Tuesday, 31 January 2012

Does forgoing bonuses really serve taxpayers' interests?

I can't help thinking that the furore over the bonus awarded to Stephen Hester, Royal Bank of Scotland chief executive, rather misses the point. Bowing to mounting pressure from many sectors of society, he finally agreed on Sunday night that he would not pick up the almost £1m of shares to which his contract entitled him. His chairman, Sir Philip Hampton, had previously waived his own bonus, no doubt adding to the pressure on Mr Hester.

It's clear that the bonus culture in the banking sector has spiralled out of control, leading to remuneration schemes that are ludicrously high. But that is the state of the industry, and one token gesture won't change it. Singling out RBS as an institution largely under state ownership only risks damaging its ability to compete for the brightest and best business brains to steer it back to prosperity and repay the investment UK taxpayers made to bail it out.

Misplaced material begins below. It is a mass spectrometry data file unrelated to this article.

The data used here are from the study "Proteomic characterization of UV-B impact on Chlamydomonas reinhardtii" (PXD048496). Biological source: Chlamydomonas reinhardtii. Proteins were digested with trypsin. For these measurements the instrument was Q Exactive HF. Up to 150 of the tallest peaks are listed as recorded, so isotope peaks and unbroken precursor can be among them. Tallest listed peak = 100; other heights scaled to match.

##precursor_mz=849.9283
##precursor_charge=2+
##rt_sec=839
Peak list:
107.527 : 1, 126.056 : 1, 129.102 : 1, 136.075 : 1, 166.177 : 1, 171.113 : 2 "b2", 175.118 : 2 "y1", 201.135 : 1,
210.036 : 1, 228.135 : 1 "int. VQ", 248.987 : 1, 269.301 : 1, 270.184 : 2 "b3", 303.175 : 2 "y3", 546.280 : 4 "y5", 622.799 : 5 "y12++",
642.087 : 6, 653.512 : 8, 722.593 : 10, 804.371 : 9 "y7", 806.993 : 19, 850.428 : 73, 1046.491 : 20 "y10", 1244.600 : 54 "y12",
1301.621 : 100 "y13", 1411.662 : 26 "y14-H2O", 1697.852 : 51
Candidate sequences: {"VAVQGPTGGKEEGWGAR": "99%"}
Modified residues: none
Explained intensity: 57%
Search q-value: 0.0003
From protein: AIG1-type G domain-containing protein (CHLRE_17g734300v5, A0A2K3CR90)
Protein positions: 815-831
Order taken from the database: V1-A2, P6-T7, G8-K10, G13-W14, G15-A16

Mr Hester's bonus - like Sir Philip's - is payable in shares, whose value will be directly affected by the way  they manage the business. With the bonus in place, top executives would benefit directly and personally from rebuilding the share price so that the return to taxpayers is maximised. How then are the taxpayers served by declining the bonus? And if he's tempted away by the riches offered by non-government backed institutions, how will RBS attract a talented replacement?

Such ad hoc measures won't achieve the fundamental change required to rebalance the way we reward our bankers and they could seriously endanger the recovery of RBS.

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